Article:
IT director Andy Muschietti reveals why original Pennywise actor Will Poulter dropped out. After a summer of mostly poor box office performance, IT looks to be Hollywood's big shining hope for a better fall, with early projections suggesting the film will set multiple opening weekend records. Of course, the film fans are about to get was not always what was planned. True Detective's Cary Fukunaga was attached to the project as director for several years, only to depart over creative differences in 2015.
Not long before he left, Fukunaga had cast now 24-year-old British actor Will Poulter as Pennywise the Clown, who was then best known for his work in the Jason Sudeikis/Jennifer Aniston comedy We're the Millers, and dystopian sci-fi adaptation The Maze Runner. After Fukunaga's exit, there was some question for awhile as to whether Poulter would remain in the role, although it was eventually confirmed that he wouldn't.
Related: IT Clips: Do You Want a Balloon?
Up until now, though, it's never quite been clear why Poulter left the project. Was it solidarity with the man who cast him? Did he simply not like the direction new director Muschietti decided to take IT? In a new interview with Deadline, Muschietti himself was asked about Poulter, and revealed that he had talked to Poulter about staying on, only to find out that the actor had lost his enthusiasm for the part. Here's Muschietti's full quote:
"I was very, very intrigued by the prospect of working with Will, I always thought that he would be an amazing Pennywise. We talked a little bit about it, the idea of making the movie even though that Cary wasn’t there. Will basically expressed a feeling that he had slowly disengaged from playing that character, that was so dark and terrifying. It was a personal decision I respected, but I was eager and willing to find my own Pennywise and that’s what we did."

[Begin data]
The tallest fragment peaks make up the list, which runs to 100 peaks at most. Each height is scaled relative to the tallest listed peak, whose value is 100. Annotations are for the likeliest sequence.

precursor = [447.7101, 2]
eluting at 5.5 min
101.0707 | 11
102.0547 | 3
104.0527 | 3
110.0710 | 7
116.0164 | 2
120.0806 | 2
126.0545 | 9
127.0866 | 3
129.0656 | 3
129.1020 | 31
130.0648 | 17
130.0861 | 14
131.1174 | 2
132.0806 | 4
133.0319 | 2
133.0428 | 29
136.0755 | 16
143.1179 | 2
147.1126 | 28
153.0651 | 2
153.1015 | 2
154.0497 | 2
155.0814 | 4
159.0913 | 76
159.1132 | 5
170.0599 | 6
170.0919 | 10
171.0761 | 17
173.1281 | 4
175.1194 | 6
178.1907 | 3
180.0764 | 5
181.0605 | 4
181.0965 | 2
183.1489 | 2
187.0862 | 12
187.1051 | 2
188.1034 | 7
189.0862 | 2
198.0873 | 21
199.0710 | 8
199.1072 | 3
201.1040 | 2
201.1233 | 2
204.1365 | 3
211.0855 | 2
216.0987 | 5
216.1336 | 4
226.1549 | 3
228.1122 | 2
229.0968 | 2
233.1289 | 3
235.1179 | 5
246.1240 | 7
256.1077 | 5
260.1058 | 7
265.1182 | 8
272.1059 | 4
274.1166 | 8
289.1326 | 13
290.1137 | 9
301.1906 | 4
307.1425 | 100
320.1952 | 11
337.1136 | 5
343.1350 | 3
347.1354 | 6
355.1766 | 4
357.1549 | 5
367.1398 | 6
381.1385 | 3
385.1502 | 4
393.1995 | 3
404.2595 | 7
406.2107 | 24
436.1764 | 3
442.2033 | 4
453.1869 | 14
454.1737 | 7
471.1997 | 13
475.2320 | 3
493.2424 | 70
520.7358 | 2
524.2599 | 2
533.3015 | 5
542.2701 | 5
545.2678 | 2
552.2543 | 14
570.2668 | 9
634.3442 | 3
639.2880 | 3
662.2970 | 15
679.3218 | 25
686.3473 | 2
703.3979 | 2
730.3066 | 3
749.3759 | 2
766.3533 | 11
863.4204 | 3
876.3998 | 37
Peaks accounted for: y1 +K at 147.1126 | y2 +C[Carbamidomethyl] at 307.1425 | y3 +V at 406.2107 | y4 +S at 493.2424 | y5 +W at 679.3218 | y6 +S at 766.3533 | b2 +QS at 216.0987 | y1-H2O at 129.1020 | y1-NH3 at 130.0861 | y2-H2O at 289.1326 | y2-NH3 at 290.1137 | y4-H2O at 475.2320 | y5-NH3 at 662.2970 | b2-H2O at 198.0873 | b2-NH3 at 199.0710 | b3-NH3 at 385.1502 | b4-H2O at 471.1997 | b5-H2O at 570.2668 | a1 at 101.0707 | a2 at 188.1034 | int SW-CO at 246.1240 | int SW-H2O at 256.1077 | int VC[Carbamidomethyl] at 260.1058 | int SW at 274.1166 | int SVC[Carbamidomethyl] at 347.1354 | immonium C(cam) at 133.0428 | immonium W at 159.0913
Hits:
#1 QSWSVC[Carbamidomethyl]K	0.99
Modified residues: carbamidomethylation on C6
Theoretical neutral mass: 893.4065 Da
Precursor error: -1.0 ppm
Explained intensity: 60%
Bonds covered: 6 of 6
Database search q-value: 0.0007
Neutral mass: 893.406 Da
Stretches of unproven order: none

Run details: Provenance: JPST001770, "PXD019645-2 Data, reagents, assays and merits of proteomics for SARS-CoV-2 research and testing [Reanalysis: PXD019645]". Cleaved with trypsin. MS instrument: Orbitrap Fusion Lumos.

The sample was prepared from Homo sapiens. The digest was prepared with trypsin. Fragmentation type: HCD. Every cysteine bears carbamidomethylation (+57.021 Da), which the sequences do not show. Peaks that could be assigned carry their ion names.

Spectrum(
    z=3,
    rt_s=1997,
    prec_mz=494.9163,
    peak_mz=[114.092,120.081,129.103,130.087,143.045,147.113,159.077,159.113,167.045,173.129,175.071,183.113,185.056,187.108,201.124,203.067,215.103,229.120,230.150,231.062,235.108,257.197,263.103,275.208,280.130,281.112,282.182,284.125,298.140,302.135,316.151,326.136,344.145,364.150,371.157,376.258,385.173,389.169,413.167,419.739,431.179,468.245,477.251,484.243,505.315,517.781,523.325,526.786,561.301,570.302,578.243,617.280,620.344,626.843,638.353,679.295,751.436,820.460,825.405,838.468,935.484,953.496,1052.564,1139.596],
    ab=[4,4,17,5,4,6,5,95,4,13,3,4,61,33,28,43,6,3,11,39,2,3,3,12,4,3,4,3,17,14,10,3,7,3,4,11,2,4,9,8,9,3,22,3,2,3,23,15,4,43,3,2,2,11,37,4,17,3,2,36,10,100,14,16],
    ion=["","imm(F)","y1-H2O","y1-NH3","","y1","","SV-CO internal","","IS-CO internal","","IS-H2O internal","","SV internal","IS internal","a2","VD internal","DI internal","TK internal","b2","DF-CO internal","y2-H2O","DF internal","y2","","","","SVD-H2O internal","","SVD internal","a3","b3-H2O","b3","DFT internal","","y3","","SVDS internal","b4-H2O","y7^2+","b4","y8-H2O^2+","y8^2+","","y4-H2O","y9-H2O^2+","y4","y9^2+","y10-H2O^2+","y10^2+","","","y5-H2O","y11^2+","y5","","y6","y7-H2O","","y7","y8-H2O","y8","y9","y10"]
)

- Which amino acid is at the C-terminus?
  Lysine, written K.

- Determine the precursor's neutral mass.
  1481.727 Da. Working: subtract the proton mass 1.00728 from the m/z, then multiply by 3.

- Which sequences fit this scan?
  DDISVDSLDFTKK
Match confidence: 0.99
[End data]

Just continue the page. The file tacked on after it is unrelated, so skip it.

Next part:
Muschetti would indeed find his Pennywise, in the form of 27-year-old Swedish actor Bill Skarsgård who was probably best known at the time for starring in Netflix's Hemlock Grove, While many were initially skeptical of first Poulter and then Skarsgård's casting in the role -- after all, Tim Curry was an established name in his mid-40s when he got the part -- things seemed to have worked out for the best, with every new clip of Pennywise being greeted with quite the positive response.
At this point, though, one wonders whether Poulter might regret dropping out of what looks to be a very welcome late-summer hit. That said, Poulter certainly isn't suffering from a lack of work, appearing in Netflix's War Machine back in May, alongside heavy hitters like Brad Pitt, Tilda Swinton, and Ben Kingsley. Additionally, Poulter recently played the lead villain in Kathryn Bigelow's period crime drama Detroit, which was based on a harrowing true story.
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